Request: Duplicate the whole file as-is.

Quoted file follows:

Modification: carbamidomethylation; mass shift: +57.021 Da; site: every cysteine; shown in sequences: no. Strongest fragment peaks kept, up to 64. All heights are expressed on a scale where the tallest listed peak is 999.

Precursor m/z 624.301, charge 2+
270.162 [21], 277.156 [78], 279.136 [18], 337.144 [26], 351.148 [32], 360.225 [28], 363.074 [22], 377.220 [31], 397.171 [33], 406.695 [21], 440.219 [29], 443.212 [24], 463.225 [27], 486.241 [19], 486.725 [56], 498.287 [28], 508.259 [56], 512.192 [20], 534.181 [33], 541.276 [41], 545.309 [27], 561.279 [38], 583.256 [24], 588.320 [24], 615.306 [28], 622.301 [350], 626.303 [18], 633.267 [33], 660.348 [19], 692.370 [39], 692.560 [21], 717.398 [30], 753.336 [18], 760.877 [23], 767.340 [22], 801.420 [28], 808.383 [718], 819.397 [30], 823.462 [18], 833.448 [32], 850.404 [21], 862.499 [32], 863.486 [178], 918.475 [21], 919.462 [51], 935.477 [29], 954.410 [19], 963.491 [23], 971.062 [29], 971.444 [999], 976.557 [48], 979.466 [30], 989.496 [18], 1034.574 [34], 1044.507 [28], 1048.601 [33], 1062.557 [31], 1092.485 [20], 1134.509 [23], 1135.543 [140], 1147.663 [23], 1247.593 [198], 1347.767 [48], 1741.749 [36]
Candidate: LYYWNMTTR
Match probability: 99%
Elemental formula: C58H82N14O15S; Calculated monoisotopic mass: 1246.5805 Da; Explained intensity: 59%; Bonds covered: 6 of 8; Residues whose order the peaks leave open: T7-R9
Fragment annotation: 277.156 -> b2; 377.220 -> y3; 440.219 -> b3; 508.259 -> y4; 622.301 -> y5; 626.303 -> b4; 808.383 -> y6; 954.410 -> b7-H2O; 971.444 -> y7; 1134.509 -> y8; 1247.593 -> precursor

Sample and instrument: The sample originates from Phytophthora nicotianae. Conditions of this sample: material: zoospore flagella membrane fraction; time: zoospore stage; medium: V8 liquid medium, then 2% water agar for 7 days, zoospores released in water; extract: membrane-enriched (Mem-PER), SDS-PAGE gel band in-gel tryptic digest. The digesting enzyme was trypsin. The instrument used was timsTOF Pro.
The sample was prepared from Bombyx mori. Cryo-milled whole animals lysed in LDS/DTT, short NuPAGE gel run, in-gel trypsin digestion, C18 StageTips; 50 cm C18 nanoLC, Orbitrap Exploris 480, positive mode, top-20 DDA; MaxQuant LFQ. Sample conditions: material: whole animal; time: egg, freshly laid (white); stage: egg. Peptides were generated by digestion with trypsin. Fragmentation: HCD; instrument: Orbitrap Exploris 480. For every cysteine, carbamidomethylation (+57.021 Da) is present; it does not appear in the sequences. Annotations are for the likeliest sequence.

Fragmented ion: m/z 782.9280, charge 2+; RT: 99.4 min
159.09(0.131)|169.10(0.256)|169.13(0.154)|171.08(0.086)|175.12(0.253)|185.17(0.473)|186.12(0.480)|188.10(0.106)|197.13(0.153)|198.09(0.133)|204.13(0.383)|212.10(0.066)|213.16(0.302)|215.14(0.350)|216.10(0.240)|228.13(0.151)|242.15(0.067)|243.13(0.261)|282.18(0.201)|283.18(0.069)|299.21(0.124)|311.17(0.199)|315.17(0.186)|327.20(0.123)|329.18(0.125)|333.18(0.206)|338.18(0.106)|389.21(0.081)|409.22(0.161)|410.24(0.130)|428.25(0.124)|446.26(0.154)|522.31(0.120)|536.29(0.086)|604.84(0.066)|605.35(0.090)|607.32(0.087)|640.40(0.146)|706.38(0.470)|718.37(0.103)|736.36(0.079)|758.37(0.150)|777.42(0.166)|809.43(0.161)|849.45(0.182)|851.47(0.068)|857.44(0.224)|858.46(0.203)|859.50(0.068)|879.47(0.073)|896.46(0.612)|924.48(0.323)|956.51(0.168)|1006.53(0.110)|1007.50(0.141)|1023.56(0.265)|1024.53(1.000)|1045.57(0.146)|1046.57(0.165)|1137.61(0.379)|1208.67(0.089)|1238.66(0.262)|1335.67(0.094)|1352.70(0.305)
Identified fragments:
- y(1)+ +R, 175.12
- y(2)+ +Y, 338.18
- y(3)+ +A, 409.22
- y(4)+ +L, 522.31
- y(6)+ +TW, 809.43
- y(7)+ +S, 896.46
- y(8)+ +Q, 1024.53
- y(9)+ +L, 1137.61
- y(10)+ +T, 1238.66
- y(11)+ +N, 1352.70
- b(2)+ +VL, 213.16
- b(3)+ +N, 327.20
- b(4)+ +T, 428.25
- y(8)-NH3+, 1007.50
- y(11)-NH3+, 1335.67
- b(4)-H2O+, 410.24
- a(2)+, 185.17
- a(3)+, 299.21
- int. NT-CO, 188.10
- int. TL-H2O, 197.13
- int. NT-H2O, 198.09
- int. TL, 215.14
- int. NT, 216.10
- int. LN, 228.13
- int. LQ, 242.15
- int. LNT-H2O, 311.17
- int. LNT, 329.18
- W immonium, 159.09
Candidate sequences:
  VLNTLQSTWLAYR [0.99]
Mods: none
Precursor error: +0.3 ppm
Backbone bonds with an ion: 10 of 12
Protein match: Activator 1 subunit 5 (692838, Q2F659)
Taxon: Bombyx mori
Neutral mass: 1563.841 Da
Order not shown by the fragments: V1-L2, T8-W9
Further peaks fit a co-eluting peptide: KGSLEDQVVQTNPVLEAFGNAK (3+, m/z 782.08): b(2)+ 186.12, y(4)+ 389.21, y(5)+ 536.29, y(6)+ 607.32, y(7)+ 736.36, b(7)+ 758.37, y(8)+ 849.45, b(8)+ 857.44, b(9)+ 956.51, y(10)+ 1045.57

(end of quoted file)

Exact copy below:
Modification: carbamidomethylation; mass shift: +57.021 Da; site: every cysteine; shown in sequences: no. Strongest fragment peaks kept, up to 64. All heights are expressed on a scale where the tallest listed peak is 999.

Precursor m/z 624.301, charge 2+
270.162 [21], 277.156 [78], 279.136 [18], 337.144 [26], 351.148 [32], 360.225 [28], 363.074 [22], 377.220 [31], 397.171 [33], 406.695 [21], 440.219 [29], 443.212 [24], 463.225 [27], 486.241 [19], 486.725 [56], 498.287 [28], 508.259 [56], 512.192 [20], 534.181 [33], 541.276 [41], 545.309 [27], 561.279 [38], 583.256 [24], 588.320 [24], 615.306 [28], 622.301 [350], 626.303 [18], 633.267 [33], 660.348 [19], 692.370 [39], 692.560 [21], 717.398 [30], 753.336 [18], 760.877 [23], 767.340 [22], 801.420 [28], 808.383 [718], 819.397 [30], 823.462 [18], 833.448 [32], 850.404 [21], 862.499 [32], 863.486 [178], 918.475 [21], 919.462 [51], 935.477 [29], 954.410 [19], 963.491 [23], 971.062 [29], 971.444 [999], 976.557 [48], 979.466 [30], 989.496 [18], 1034.574 [34], 1044.507 [28], 1048.601 [33], 1062.557 [31], 1092.485 [20], 1134.509 [23], 1135.543 [140], 1147.663 [23], 1247.593 [198], 1347.767 [48], 1741.749 [36]
Candidate: LYYWNMTTR
Match probability: 99%
Elemental formula: C58H82N14O15S; Calculated monoisotopic mass: 1246.5805 Da; Explained intensity: 59%; Bonds covered: 6 of 8; Residues whose order the peaks leave open: T7-R9
Fragment annotation: 277.156 -> b2; 377.220 -> y3; 440.219 -> b3; 508.259 -> y4; 622.301 -> y5; 626.303 -> b4; 808.383 -> y6; 954.410 -> b7-H2O; 971.444 -> y7; 1134.509 -> y8; 1247.593 -> precursor

Sample and instrument: The sample originates from Phytophthora nicotianae. Conditions of this sample: material: zoospore flagella membrane fraction; time: zoospore stage; medium: V8 liquid medium, then 2% water agar for 7 days, zoospores released in water; extract: membrane-enriched (Mem-PER), SDS-PAGE gel band in-gel tryptic digest. The digesting enzyme was trypsin. The instrument used was timsTOF Pro.
The sample was prepared from Bombyx mori. Cryo-milled whole animals lysed in LDS/DTT, short NuPAGE gel run, in-gel trypsin digestion, C18 StageTips; 50 cm C18 nanoLC, Orbitrap Exploris 480, positive mode, top-20 DDA; MaxQuant LFQ. Sample conditions: material: whole animal; time: egg, freshly laid (white); stage: egg. Peptides were generated by digestion with trypsin. Fragmentation: HCD; instrument: Orbitrap Exploris 480. For every cysteine, carbamidomethylation (+57.021 Da) is present; it does not appear in the sequences. Annotations are for the likeliest sequence.

Fragmented ion: m/z 782.9280, charge 2+; RT: 99.4 min
159.09(0.131)|169.10(0.256)|169.13(0.154)|171.08(0.086)|175.12(0.253)|185.17(0.473)|186.12(0.480)|188.10(0.106)|197.13(0.153)|198.09(0.133)|204.13(0.383)|212.10(0.066)|213.16(0.302)|215.14(0.350)|216.10(0.240)|228.13(0.151)|242.15(0.067)|243.13(0.261)|282.18(0.201)|283.18(0.069)|299.21(0.124)|311.17(0.199)|315.17(0.186)|327.20(0.123)|329.18(0.125)|333.18(0.206)|338.18(0.106)|389.21(0.081)|409.22(0.161)|410.24(0.130)|428.25(0.124)|446.26(0.154)|522.31(0.120)|536.29(0.086)|604.84(0.066)|605.35(0.090)|607.32(0.087)|640.40(0.146)|706.38(0.470)|718.37(0.103)|736.36(0.079)|758.37(0.150)|777.42(0.166)|809.43(0.161)|849.45(0.182)|851.47(0.068)|857.44(0.224)|858.46(0.203)|859.50(0.068)|879.47(0.073)|896.46(0.612)|924.48(0.323)|956.51(0.168)|1006.53(0.110)|1007.50(0.141)|1023.56(0.265)|1024.53(1.000)|1045.57(0.146)|1046.57(0.165)|1137.61(0.379)|1208.67(0.089)|1238.66(0.262)|1335.67(0.094)|1352.70(0.305)
Identified fragments:
- y(1)+ +R, 175.12
- y(2)+ +Y, 338.18
- y(3)+ +A, 409.22
- y(4)+ +L, 522.31
- y(6)+ +TW, 809.43
- y(7)+ +S, 896.46
- y(8)+ +Q, 1024.53
- y(9)+ +L, 1137.61
- y(10)+ +T, 1238.66
- y(11)+ +N, 1352.70
- b(2)+ +VL, 213.16
- b(3)+ +N, 327.20
- b(4)+ +T, 428.25
- y(8)-NH3+, 1007.50
- y(11)-NH3+, 1335.67
- b(4)-H2O+, 410.24
- a(2)+, 185.17
- a(3)+, 299.21
- int. NT-CO, 188.10
- int. TL-H2O, 197.13
- int. NT-H2O, 198.09
- int. TL, 215.14
- int. NT, 216.10
- int. LN, 228.13
- int. LQ, 242.15
- int. LNT-H2O, 311.17
- int. LNT, 329.18
- W immonium, 159.09
Candidate sequences:
  VLNTLQSTWLAYR [0.99]
Mods: none
Precursor error: +0.3 ppm
Backbone bonds with an ion: 10 of 12
Protein match: Activator 1 subunit 5 (692838, Q2F659)
Taxon: Bombyx mori
Neutral mass: 1563.841 Da
Order not shown by the fragments: V1-L2, T8-W9
Further peaks fit a co-eluting peptide: KGSLEDQVVQTNPVLEAFGNAK (3+, m/z 782.08): b(2)+ 186.12, y(4)+ 389.21, y(5)+ 536.29, y(6)+ 607.32, y(7)+ 736.36, b(7)+ 758.37, y(8)+ 849.45, b(8)+ 857.44, b(9)+ 956.51, y(10)+ 1045.57